Xiao Yu Wang
Department of Economics
213 Social Sciences Building
Durham, NC 27708
NBER Program Affiliations:
NBER Affiliation: Faculty Research Fellow
Institutional Affiliation: Duke University
NBER Working Papers and Publications
|March 2019||Income Changes and Intimate Partner Violence: Evidence from Unconditional Cash Transfers in Kenya|
with Johannes Haushofer, Charlotte Ringdal, Jeremy P. Shapiro: w25627
We study the impact of randomized unconditional cash transfers to both men and women on intimate partner violence in Kenya. Transfers to women averaging USD 709 reduced physical and sexual violence (–0.26, –0.22 standard deviations). Transfers to men reduced only physical violence (–0.18 SD). We find evidence of spillovers: physical violence towards non-recipient women in treatment villages decreased (–0.16 SD). We show theoretically that transfers to both men and women are needed to understand why violence occurs. Our theory suggests that husbands use physical violence to extract resources, but dislike it, while the converse may be true for sexual violence.
|February 2016||The Limits of Meritocracy: Screening Bureaucrats Under Imperfect Verifiability|
with Juan Carlos Suárez Serrato, Shuang Zhang: w21963
Does bureaucratic ability predict promotion in governments? We show that self-reported performance in enforcing the One Child Policy predicts mayoral promotion in China. However, misreporting handicaps screening—a non-manipulated performance measure does not predict promotion. We show that this is consistent with a model where a government has a meritocratic objective but underestimates the imperfect verifiability of performance, rather than a model where a government is only interested in the illusion of meritocracy. Thus, despite meritocratic intentions, we challenge the notion that a successful promotion system effectively substituted for democratic institutions in explaining Chinese growth.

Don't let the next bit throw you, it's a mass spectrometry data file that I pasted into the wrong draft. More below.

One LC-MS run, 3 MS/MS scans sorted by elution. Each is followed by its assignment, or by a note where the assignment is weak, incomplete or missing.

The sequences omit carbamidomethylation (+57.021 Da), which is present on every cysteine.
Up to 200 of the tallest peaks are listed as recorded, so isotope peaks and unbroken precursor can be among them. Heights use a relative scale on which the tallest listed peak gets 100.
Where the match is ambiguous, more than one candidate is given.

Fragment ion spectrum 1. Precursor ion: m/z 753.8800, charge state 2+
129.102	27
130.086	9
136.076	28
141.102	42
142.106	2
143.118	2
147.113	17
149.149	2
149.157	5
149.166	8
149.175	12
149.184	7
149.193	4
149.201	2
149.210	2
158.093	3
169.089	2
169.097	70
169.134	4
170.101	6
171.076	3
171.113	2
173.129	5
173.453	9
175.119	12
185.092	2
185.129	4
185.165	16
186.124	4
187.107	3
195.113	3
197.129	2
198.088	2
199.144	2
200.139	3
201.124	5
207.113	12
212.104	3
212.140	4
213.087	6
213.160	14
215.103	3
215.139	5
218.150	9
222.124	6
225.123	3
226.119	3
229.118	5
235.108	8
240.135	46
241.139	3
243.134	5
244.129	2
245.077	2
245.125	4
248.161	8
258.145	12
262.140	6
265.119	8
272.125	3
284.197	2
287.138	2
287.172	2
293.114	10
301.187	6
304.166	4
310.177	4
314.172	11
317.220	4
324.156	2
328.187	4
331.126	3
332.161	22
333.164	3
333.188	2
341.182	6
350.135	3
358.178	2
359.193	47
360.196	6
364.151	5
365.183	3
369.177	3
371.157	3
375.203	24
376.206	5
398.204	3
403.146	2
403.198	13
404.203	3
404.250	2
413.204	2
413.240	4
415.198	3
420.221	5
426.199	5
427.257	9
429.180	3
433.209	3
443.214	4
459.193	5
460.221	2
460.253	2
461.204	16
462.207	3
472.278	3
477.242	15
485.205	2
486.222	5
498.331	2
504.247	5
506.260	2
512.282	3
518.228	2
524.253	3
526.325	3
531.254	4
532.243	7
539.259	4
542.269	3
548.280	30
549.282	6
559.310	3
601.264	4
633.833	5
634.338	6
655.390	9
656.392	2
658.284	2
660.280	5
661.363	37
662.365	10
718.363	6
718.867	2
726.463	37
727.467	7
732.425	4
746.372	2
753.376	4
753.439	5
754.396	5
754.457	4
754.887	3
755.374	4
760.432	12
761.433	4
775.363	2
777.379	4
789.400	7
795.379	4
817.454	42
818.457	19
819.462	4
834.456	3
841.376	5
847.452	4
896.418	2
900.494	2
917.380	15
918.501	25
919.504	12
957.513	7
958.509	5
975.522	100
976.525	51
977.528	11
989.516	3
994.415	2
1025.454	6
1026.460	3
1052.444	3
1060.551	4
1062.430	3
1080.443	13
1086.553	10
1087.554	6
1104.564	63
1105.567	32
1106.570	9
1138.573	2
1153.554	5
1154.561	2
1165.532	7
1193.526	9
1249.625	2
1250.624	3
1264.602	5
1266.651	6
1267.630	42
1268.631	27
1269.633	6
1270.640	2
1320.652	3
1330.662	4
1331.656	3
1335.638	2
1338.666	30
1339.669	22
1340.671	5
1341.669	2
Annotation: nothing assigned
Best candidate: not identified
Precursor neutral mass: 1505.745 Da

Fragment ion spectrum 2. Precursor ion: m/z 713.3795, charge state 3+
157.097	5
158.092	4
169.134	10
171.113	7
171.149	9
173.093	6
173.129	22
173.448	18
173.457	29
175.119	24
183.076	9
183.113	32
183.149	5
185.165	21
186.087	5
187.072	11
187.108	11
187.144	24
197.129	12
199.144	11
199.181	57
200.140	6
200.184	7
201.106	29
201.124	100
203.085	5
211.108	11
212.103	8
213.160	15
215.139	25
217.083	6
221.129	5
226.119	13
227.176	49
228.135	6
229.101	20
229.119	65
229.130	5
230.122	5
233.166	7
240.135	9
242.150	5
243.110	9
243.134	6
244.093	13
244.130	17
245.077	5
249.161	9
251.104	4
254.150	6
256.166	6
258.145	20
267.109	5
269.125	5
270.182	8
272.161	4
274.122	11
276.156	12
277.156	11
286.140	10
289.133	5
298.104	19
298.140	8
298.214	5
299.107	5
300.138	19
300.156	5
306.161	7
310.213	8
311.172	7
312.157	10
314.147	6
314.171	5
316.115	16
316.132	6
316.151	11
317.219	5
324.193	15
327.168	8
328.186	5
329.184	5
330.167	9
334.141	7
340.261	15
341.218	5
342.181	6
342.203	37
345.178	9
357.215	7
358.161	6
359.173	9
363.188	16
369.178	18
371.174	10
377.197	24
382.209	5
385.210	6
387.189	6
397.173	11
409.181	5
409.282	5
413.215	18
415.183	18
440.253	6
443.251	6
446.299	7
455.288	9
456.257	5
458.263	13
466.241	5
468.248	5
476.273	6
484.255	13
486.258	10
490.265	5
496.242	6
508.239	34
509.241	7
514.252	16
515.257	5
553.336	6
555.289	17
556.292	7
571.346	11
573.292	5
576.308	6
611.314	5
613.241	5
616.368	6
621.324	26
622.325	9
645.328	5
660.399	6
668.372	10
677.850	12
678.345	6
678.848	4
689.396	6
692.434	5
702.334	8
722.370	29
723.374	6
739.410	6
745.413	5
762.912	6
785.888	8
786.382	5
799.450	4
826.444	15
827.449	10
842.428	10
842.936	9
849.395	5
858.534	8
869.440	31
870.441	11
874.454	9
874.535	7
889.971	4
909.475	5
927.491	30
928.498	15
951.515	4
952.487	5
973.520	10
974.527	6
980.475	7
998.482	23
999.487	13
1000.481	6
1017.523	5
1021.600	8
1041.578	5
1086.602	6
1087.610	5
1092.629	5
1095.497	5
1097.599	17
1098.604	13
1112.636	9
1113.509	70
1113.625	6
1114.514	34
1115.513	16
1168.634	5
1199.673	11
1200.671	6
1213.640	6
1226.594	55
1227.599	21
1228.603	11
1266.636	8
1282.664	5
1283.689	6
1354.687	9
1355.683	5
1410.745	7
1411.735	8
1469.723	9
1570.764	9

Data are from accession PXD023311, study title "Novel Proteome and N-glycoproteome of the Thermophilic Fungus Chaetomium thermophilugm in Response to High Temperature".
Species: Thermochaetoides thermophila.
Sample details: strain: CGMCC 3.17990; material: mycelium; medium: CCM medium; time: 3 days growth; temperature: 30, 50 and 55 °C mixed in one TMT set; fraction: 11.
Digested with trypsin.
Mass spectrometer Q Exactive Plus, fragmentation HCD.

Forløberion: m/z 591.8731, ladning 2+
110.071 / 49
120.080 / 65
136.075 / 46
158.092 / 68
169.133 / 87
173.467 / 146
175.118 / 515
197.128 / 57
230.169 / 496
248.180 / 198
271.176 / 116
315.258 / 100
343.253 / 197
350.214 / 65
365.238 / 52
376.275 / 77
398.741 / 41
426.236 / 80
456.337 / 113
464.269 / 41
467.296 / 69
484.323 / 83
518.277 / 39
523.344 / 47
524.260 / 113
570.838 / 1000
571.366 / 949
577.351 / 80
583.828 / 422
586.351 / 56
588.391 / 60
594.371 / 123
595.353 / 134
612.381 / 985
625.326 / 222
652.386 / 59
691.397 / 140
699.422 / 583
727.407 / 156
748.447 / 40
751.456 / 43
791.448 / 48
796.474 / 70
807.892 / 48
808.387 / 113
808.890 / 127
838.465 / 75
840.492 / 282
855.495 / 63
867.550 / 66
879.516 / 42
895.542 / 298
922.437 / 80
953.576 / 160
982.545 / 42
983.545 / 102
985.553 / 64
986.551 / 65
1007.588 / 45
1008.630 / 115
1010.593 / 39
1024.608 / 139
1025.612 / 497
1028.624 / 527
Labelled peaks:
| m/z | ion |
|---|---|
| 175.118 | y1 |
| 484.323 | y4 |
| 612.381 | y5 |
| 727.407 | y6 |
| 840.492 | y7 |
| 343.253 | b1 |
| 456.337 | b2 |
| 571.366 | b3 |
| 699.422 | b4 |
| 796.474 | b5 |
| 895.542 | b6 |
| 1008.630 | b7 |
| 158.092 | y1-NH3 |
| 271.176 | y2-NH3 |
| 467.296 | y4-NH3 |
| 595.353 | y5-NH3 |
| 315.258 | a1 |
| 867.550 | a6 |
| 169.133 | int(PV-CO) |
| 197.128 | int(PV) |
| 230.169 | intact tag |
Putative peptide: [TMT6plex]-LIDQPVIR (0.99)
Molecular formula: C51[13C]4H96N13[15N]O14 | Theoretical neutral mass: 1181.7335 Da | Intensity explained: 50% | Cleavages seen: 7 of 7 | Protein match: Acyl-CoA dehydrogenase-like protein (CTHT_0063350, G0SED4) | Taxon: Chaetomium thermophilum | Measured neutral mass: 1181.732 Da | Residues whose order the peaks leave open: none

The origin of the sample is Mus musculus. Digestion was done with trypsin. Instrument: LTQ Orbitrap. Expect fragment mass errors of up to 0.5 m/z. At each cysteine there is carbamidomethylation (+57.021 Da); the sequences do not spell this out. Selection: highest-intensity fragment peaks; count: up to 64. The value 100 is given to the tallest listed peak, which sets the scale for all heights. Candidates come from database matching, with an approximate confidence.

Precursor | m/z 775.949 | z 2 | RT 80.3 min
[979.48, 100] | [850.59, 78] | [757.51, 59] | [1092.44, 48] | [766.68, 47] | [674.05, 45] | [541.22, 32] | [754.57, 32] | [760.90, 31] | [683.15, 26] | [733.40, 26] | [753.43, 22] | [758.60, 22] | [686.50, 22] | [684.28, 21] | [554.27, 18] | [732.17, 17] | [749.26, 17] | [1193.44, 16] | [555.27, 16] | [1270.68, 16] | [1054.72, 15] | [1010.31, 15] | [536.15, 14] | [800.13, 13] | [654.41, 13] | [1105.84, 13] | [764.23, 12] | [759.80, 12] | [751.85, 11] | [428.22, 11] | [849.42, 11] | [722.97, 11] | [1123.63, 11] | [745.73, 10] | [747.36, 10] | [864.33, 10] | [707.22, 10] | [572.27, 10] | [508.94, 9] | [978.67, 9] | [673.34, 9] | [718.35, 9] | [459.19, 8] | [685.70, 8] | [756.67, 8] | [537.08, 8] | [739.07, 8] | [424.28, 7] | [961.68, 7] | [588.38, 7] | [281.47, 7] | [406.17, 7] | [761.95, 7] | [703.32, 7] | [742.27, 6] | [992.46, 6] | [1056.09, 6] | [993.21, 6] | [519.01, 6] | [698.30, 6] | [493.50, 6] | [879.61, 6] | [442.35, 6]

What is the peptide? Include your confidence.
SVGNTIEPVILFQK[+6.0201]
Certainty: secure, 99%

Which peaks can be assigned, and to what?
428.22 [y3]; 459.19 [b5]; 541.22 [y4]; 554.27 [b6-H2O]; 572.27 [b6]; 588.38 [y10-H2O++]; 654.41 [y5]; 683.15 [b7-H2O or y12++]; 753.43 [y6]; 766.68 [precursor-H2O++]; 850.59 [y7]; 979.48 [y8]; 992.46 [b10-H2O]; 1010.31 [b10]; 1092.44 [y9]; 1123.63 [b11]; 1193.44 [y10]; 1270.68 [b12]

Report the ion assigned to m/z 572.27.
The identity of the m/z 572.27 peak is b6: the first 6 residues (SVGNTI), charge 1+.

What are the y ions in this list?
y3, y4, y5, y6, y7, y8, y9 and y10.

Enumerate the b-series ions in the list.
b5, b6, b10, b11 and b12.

|August 2014||Risk Sorting, Portfolio Choice, and Endogenous Informal Insurance|
Heterogeneously risk-averse individuals who lack access to formal insurance build and use relationships with each other to manage risk. I study the formation of these relationships. I show that the composition of equilibrium groups under pairwise matching and when group size is endogenous is determined by a trade-off in expected return and variance of return (captured by the coefficient of variation) across differentially risky productive opportunities, even when output distributions are skewed and have infinitely-many nonzero cumulants. This has important policy implications. For example, a policy which ignores the equilibrium response of informal institutions may exacerbate inequality and hurt most those it intended to help: a reduction in aggregate risk may lead to an increase in risk b...